...there is no room for grieving here—it might bring down the anger of the gods.
Terrible thunder crashes, and the Chorus cries out in horror. Oedipus declares that his time of death has come and sends for Theseus. Awed by the blackening heavens, the Chorus murmurs in confusion. When Theseus appears, Oedipus informs him that the thunder signals his death, and that Theseus must carry out certain rites to assure divine protection of his city. Oedipus will lead Theseus to the place where he will die. No one but the king shall ever know that location—upon his death, each king will pass the information on to his son. In this way, Theseus’s heirs will always rule over a blessed city. Oedipus then strides off with a sudden strength, bringing his daughters and Theseus offstage, to his grave.
The Chorus comes forward to pray for peace and an honorable burial for Oedipus. A messenger then enters to tell the Chorus what has happened. Oedipus led his friend and daughters to the edge of a steep descent, and then sent Antigone and Ismene to perform his final libations. When they returned, they dressed Oedipus in linen, the proper clothing for the dead. The daughters began weeping, and Oedipus swore that his infinite love would repay all the hardship they had suffered for him. Oedipus and his daughters embraced, sobbing, until a voice called out from the skies, ordering Oedipus to proceed in his task. Oedipus made Theseus promise that he would look after his daughters. He then sent the girls away, taking Theseus with him to the place where he was meant to die. When Antigone and Ismene returned, Theseus stood shielding his eyes, and Oedipus had disappeared. Theseus then bent down to kiss the ground and pray to the gods.
Just as the messenger finishes his story, Antigone and Ismene come onstage, chanting a dirge. Antigone wails that they will cry for Oedipus for as long as they live. Not knowing where to turn, Antigone says the girls will have to wander alone forever. Theseus enters, asking the daughters to stop their weeping. They beg to see their father’s tomb, but the king insists that Oedipus has forbidden it. They cease their pleas, but ask for safe passage back to Thebes so that they may prevent a war between their brothers. Theseus grants them this, and the Chorus tells the girls to desist from crying, for all events in life occur according to the will of the gods. Theseus and the Chorus exit toward Athens; Antigone and Ismene head for Thebes.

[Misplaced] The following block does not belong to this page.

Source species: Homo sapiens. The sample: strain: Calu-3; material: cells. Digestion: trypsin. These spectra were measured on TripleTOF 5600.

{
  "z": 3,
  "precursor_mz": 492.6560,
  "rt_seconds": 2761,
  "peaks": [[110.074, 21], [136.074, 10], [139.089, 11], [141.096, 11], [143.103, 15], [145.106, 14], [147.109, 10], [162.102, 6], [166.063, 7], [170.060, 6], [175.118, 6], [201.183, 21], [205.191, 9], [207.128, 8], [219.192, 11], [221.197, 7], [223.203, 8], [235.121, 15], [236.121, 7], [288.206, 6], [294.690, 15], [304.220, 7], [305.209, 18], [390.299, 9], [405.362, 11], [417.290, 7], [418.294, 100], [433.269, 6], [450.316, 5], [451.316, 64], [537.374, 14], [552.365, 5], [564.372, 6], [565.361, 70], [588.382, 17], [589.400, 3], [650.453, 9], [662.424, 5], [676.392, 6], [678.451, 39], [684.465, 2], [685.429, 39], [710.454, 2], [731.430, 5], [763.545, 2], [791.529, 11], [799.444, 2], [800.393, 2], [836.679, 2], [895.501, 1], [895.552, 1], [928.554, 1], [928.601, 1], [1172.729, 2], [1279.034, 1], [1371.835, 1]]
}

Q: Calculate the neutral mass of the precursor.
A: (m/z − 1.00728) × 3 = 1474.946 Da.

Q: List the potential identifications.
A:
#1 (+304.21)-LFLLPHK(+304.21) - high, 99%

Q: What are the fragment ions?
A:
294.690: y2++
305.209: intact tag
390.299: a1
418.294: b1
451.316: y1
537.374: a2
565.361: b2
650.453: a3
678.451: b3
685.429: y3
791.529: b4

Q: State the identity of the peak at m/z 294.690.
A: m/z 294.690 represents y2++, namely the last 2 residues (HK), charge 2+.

Like that of Oedipus the King, the central theme of Oedipus at Colonus is self-knowledge, but in the latter play, Oedipus’s self-knowledge may be too great rather than too scant. In Oedipus the King, the distance between Oedipus and the audience was an ironic one—we knew the truth about Oedipus, but he didn’t understand it himself. In Oedipus at Colonus, the Oedipus’s actions are all sanctified by his divine knowledge, and Oedipus has knowledge and understanding of his own plight that the rest of the characters do not have. Throughout the Theban plays, the audience is distanced from real events, especially violent ones. Since many of the play’s events are reported after they occur, in narrative, the distance between the reader and Oedipus in this final play is doubled. We, the audience, do not see Oedipus die; Theseus is the only witness to his death.
Again, it is not an action or object that will guard Colonus, but rather language, transmitted over time. Oedipus states that his death and body are not important to the well-being of Colonus; the secret passed from son to son will be the city’s true guardian. It is puzzling, though, that Sophocles built his play around a secret that is never revealed to the audience. In Oedipus the King, it was the audience’s superior knowledge that gave it delight and sorrow. What do we feel when such knowledge is denied to us? The moment of Oedipus’s secretive death is unceremonious, marked by nothing but a few prosaic lines from the Chorus, which knows as little as we do.
A modern audience is also liable to be unexpectedly unmoved by the final speeches of Antigone and Ismene. We cannot truly share in their extreme sorrow, which feels unmotivated by the events of the play, but neither do we have any reason to disapprove of it. As with the conflict between Oedipus and Polynices, there is no single way for the audience to react to feelings outside of our own categories of feeling and thought; we can only regard them with a certain emotional and moral detachment, utterly unlike what we would feel in a tragedy. Oedipus at Colonus is not a tragedy but rather a text that embraces its own inscrutable secrecy.